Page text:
The dominating impression when making my first trip to Rwanda is that it is all hills. And it is so green. Now is the rainy season so all the small fields in the valleys (small because of the square pattern of drainage) are lush with growing rice, potatoes and other crops. And the terraced plots on the hillsides are surrounded by banana palm trees.
As we travel out of the capital Kigali there is a constant flow of lorries, bicycles, minibuses, some cars and people walking as well as running. Everything that moves goes up the hill and down the hill. On the top there is often a village with rows of small shops and brick houses. With blue tin roofs if they can afford it.
I’m here accompanying project coordinator Hanna Brandvik. She works for the Salvation Army in Sweden with development projects and Rwanda-Burundi Command is part of her areas of responsibility.
Our first day was spent in Kigali, meeting the leaders of the Command and staff at headquarters. Hanna cleared some of her business and we got ready for the week’s program here.
In the blog I will share some of what is happening by posting some pictures and telling my story. The photos I add while in Rwanda-Burundi will just be from the phone and quality accordingly.
On our second day, Wednesday December 5th, we left early to visit a refugee camp in Kigeme. People here come from Congo and one reason why they are forced to leave is that they speak the kinyaruanda language. I will not go further into that complex situation.
This camp is one of four. First they arrived at a camp just by the border and then they were transported here by bus. It was opened in June this year and here lives almost 15.000 people. 80% of then are women and children. Between June and September 126 children has been born in the camp.
The land (mainly two hills) has been allotted by the Rwandan government and the Anglican Church who owns the land. The camp is organised by UNHCR along with other organisations. The contribution from the Salvation Army has been to supply mattresses and blankets (kikoyo) and medicines to people when they first arrive. They are bought locally and are paid for from Sweden, from the Salvation Army Emergency fund. This support is in a concluding phase and the visit was also a way of starting the process for possible future projects that will be identified.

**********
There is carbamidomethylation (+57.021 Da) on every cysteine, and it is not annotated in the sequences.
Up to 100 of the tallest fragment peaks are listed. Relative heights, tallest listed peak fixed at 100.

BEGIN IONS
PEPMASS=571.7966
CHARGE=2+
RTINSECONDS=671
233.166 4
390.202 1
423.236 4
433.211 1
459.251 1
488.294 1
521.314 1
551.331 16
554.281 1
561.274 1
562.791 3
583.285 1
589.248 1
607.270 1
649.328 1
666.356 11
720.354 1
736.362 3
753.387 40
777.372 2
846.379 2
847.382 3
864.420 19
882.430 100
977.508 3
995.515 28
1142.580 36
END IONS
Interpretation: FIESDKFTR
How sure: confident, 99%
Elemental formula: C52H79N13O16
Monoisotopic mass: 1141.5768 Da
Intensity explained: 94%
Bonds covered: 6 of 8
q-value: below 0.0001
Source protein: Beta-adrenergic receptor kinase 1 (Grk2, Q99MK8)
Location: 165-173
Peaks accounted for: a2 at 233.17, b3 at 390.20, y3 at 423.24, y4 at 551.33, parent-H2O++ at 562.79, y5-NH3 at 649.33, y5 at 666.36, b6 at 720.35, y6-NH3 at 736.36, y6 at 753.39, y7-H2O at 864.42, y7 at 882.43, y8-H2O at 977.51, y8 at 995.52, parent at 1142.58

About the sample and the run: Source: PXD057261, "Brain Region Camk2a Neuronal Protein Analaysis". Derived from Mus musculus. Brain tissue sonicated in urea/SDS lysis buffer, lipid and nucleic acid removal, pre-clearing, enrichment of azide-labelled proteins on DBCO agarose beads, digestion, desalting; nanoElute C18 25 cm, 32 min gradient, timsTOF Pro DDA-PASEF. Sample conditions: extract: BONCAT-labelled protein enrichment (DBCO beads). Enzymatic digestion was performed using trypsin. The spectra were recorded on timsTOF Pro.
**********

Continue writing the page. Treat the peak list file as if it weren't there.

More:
It is impressive to see that there is experience and leadership in place to organise all practical matters well. The disturbing fact is that these things happen. That rebel groups force people away from their homes and land and there is no solution to that basic problem in sight. It is likely that most people will stay here for 10-15 years.
Even if this society gets organised on the surface – men building homes with brick walls instead of plastic sheets, women starting to grow vegetables and children starting school, there is no easy remedy to traumatised people and the loss of hope. I could easily identify the primitive life to a scout camp – but this will not end after a week.
From the refugee camp we went to the Salvation Army corps (church) in Muhanga. They had organised a meeting on a Wednesday afternoon just because we were visiting from Sweden. It was a new experience for me to be the attraction. Being white, woman and a Commissioner of the Salvation Army it was an honouring and exotic experience to the soldiers and friends of the corps. Of the 100+ soldiers a good crowed turned up on this afternoon.
Preaching for the first time in Africa I was truly blessed to realise that the same message from God’s word that is relevant in Sweden is life and hope to village people in Rwanda too.
Here is a link to short video in Swedish with Hanna Brandvik from the camp.)
Above: Arriving at camp, meeting our guide.
Below: Huts for a family. Three families Cook meals together. Water is pumped into the camp.